Category Archives: Opinion

Freedom from speech becoming the new campus norm

Source: Heartland Institute
by Robert Holland

"Did our Revolutionary forebears have it all wrong? Do young social-justice warriors at elite universities have it right? Is it true or false that what Americans need is not the freedom of speech that is protected in the First Amendment to the U.S. Constitution? Do they require instead freedom from speech—any speech, that is, that offends the prevailing leftist orthodoxy at the bastions of what used to be known as liberal learning? Maybe most Americans are not quite at the point of ditching freedom of speech, but universities are most certainly leading us that way." (03/29/17)

Policing the colony: From the American Revolution to Ferguson

Source: The Nation
by Chris Hayes

"When a cop tells you to do something, do it. You hear this folk wisdom a lot, and it
 basically comes in two varieties. The first version is the central lesson of 'the Talk' that so many African-American parents give their children about how to survive a police encounter: Keep your hands on the wheel. Don’t make sudden movements. Say 'Yes, officer. No, officer.' The other version isn’t merely practical advice but reflects a deeper belief about the sanctity of police authority. It’s what lies behind the question you so often hear: Why didn’t she just do what the cop said? That inquiry comes unbidden every time an incident of police violence is captured on video. Even when the citizen in question is, say, a 16-year-old foster child sitting at her desk in her classroom in Columbia, South Carolina, refusing to leave, only to be body-slammed and dragged across the room.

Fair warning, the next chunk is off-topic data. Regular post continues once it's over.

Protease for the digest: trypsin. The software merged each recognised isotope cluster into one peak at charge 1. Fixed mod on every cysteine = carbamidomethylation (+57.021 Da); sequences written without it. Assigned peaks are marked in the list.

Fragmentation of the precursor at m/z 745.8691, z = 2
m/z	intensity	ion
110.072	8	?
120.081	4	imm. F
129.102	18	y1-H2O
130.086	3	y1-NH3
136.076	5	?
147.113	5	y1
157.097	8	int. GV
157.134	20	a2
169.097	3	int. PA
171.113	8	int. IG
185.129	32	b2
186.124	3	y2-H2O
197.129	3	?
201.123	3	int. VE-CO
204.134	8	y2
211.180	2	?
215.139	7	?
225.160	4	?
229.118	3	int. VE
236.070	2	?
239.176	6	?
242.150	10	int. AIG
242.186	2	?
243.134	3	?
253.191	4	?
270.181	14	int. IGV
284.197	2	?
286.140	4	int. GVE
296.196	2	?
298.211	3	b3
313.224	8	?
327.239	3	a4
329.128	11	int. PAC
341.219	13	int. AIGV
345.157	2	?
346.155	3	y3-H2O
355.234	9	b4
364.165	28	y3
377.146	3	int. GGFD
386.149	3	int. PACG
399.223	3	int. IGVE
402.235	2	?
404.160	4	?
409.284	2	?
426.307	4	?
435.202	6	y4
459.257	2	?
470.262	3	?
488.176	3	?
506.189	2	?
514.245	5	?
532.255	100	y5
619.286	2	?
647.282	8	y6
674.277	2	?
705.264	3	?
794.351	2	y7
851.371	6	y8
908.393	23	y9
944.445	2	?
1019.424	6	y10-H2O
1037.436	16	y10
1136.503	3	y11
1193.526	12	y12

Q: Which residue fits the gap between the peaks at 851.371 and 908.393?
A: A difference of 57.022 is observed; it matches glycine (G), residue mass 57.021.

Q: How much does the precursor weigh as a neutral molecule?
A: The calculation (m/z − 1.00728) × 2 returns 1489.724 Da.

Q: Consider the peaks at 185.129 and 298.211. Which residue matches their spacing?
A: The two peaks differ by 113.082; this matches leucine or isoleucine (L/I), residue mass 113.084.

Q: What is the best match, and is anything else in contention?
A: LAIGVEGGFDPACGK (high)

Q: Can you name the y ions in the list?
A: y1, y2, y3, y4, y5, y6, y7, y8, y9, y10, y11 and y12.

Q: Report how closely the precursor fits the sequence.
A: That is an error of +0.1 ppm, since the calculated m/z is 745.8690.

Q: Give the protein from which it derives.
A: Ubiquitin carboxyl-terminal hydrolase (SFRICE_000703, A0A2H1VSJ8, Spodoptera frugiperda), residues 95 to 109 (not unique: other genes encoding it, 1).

Why didn’t she just comply? None of this would have happened if she’d just listened." (03/29/17)

Why elite universities are so illiberal

Source: spiked
by Joanna Williams

"On both sides of the Atlantic it is the most elite institutions, those that can take their pick of the brightest students, those that, in the US at least, are able to command the highest fees, that are leading the way in censorship. Students in receipt of the best education money can buy are neither less capable of refuting speakers they find offensive nor inherently more sensitive than the rest of us. Perhaps what they do have is a more finely tuned sense of entitlement, stemming from their place within the academic elite and exacerbated by their status as consumers. All too often this is enacted as a demand for freedom from speech. Some seem to assume that the cost and effort that goes into securing a top university place gives them the right not to be offended once there." (03/30/17)

Requiem for a sane immigration policy

Source: Cato Institute
by Jonathan Blanks

"Federal immigration enforcement policy has been working at cross-purposes with its stated goals for decades, and the Trump Administration seems dedicated to the most counter-productive policies to those ends. The walls and laws that were created to keep people out have kept far more undocumented people in the country than there had been in years past. Trump wants more laws and walls. Yet the overzealous tactics to target victims of crimes for possible deportation poison the relationship between local police and those they are sworn to protect and serve, allowing more crime to happen and more violent criminals to escape justice." (03/29/17)

Regnat Tyrannis

Source: Common Sense
by Paul Jacob

"Arkansas’s motto is Regnat Populus — 'The People Rule.' Unfortunately, the people’s so-called representatives are demanding that this motto be made more fitting: Regnat Tyrannis. I jest. The Natural State’s legislators aren’t nearly so honest. Just devious. A few years back, the fine people of Arkansas (where I grew up) had arguably the nation’s most accessible-to-the-people petition process. With it, they enacted issues that legislators despise: term limits, for instance. But in 2013, legislators passed several bills upping the difficulty and cost of the citizen initiative process. They’re back." (03/30/17)